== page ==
Payne Ave Fest isn’t quite a street fair. There are two concentrated performance spots about a block from each other on the East Side thoroughfare, and you can hear the heavier rock spilling out of Caydence Records, while the indie acts are tucked away down in The Treasury, the all-ages space in the basement of the Old Swedish Bank. In the latter space, Dad Bod introduce Coldplay’s “Yellow” by saying “We made this song our bitch.” Soon after, Lydia Liza, who hasn’t been performing much lately, takes the stage with a pent up need to be seen and heard—her set will close with what’s essentially a bravura karaoke version of “My Way.” A friend’s young son joins her onstage, sometimes dancing a little, mostly just vibing, as Lydia provides introductions like, “This song is about constantly finding myself in abusive relationships and wondering, ‘Hmm, what exactly is the common denominator here?’”

Cornbread Harris and his band

June 18 - Palmer’s Bar

The Muslim call to prayer fills Cedar-Riverside on an early Sunday evening, and inside a nearby dive another sort of ritual unfolds, dubbed the Church of Cornbread by its officiant. “Can you hear this fellow blow?” Cornbread Harris asks after his trombonist lets loose on a coda. “He threw me off-kilter there.” It seems insufficient to call Harris an institution—at 96, who isn’t an institution?—and more fitting to call him an indefatigable working musician. Each week at this hour you can stroll for free off Cedar Avenue into this neighborhood bar, where he and his accomplices, tucked back near the dart boards in the narrow joint, romp through standards that even your uncultured ass will recognize: “Pennies From Heaven,” “Night Train,” or “Enjoy Yourself,” which today has its chorus changed to “Happy Father’s Day to you” in honor of the holiday.

June 19 - Fine Line

Twenty-three years later, Roni Size’s “Ghetto Celebrity” still goes hard, with Method Man declaring “Back like Erin Brockovich/You know that means apocalypse” over the British producer’s aggressive breakbeats and somehow making it signify. A cig between his lips, jungle fan Julian Green, aka ech0astral, is working the crowd from the stage, looking as proud as he should about Carbon Sound celebrating its second anniversary. I’ve already caught a set of vibrant positivity from Fanaka Nation, the night’s sole MC, and nodded, impressed, at DJ McShellen, whose set proceeded from “Knuck if You Buck” to “My Humps” with no noticeable crowd resistance.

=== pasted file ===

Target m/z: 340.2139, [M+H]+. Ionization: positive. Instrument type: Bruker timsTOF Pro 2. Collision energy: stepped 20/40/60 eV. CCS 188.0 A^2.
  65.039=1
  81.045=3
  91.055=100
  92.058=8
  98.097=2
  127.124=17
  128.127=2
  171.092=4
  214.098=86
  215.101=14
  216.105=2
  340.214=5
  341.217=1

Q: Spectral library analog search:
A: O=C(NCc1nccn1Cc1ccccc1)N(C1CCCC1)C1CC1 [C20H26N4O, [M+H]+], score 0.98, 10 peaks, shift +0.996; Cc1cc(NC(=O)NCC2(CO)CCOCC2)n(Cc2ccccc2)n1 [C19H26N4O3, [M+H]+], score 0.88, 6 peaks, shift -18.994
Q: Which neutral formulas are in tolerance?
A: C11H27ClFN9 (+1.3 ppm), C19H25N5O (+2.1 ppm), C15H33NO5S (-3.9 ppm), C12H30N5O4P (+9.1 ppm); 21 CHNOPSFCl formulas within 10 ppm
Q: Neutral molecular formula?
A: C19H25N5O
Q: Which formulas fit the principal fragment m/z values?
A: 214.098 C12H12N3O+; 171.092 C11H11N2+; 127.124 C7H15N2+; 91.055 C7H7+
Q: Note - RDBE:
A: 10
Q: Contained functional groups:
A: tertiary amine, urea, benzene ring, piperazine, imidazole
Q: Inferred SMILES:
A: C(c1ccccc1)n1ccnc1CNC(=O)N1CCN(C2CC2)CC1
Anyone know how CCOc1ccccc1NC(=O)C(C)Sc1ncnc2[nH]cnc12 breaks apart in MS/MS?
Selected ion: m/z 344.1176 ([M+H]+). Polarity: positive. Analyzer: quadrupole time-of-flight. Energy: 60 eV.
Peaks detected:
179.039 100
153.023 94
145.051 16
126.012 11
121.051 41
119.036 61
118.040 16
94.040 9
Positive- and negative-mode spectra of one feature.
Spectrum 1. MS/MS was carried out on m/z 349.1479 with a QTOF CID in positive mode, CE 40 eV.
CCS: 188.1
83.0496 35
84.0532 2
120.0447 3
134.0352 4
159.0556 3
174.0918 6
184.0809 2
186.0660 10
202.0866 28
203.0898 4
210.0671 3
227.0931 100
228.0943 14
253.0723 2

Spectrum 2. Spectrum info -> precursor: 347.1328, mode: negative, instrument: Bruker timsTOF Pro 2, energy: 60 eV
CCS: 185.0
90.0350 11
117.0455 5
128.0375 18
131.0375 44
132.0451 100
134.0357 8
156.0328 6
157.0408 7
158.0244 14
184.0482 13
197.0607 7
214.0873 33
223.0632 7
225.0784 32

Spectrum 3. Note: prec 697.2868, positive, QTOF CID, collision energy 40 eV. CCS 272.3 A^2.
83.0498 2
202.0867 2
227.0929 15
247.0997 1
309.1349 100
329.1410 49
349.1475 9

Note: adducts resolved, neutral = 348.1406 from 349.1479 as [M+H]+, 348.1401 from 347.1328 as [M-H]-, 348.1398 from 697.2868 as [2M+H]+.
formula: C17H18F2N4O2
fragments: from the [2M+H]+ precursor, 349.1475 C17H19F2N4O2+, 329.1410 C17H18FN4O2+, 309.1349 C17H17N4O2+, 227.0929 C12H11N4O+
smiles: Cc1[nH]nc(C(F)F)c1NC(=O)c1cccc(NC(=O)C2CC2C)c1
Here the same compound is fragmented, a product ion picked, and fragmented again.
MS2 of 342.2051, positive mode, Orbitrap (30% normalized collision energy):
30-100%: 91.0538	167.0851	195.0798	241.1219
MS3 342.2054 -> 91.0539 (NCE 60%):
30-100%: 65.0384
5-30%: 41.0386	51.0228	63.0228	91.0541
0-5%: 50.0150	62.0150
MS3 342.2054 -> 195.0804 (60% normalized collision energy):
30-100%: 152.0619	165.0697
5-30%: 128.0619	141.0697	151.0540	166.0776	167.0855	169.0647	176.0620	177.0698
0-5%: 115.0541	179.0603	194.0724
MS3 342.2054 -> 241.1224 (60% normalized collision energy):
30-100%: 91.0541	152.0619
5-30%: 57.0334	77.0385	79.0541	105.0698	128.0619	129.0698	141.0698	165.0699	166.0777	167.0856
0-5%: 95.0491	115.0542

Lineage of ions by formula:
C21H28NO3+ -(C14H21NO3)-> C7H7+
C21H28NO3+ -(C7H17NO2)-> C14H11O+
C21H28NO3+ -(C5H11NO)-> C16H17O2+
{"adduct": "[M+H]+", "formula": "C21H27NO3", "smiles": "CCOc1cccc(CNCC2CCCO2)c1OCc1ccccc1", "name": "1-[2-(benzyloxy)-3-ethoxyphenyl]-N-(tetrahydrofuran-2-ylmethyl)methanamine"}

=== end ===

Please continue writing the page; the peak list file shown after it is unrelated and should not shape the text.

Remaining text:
June 20 - Palace Theatre

I hate to make sweeping generalizations about a band’s audience, but if you had any pressing lawn care queries I bet someone at this My Morning Jacket show would be glad to chime in with some advice. One nice thing about this challenge is that it’s led me to see bands whose albums I’ve never really had any serious issues with but who are far enough outside my interests that I’ve never seen them live. Still, southern rock minus the blues isn’t exactly my spoonful of jam, no matter how adequately honed a band’s twin-guitar attack, though that seems too violent a word for these overall mellow fellows.

June 21 - Green Room

A funny thing happened on my way to the Green Room. I heard rapping. Out on the street. Amplified. With a slight detour I located a mobile karaoke/open mic popup where a small crowd had gathered, including a little girl sitting right up front in an only slightly damaged lawn chair. Meanwhile, inside the spacious, newish club, once the much-mourned (by someone, I’m sure?) Pourhouse, Time Room is making small talk (“How about that submarine?”) between bouts of over gnarled, grungy riffs and taut rhythms. When I leave, the line of cars for the McDonald’s drive-thru is snaking past the popup. Uptown is back? It might be, if whoever’s living in these prefab apartments got outside more.

June 22 - Underground Music Cafe

Somewhere beneath the tangle of I-394 overpasses, a short hike from Washington Avenue or the Metro Transit garages, is a spot I could absolutely not locate on a map. But once I’m informed that this building used to be Tropix, famously advertised on KDWB as the spot where it was “18 TO PARTY, 21 TO DRINK,” I know exactly where I am. On stage, Anita Velveeta introduces “TERFs Will Not Get Into Heaven” by noting a certain Twitter owner’s belief that cis is a slur and adding, “I wish there was a slur for cis people.” Her clamorous reinvention of alt-rock inspires some enthusiastic but respectful moshing; then she goes on to discuss a formative experience in a psych ward as a teen with White Chicks as the only entertainment option

June 23 - Amsterdam Bar & Hall

CupcakKe tells us that she did not have high hopes for a St. Paul crowd. “I was so scared, you guys,” the Chicago rapper says, recalling the moment when her plane landed at MSP International. “I was like, this is in the middle of nowhere.” The set, though on the short side, is every bit as filthy as I’d hoped for, beginning with personal fave “Squidward Nose,” ending with “CPR” (“I got three holes for it like a pretzel”), and firing up an already Pride-amped (and gloriously attired) crowd. CupcakKe tells us that her mother is backstage, that this is her first CupcakKe show, and that she was worried it would be too raw. Said mom in response, according to CupcakKe: “Elizabeth, where the fuck do you think you came from?”

June 24 - U.S. Bank Stadium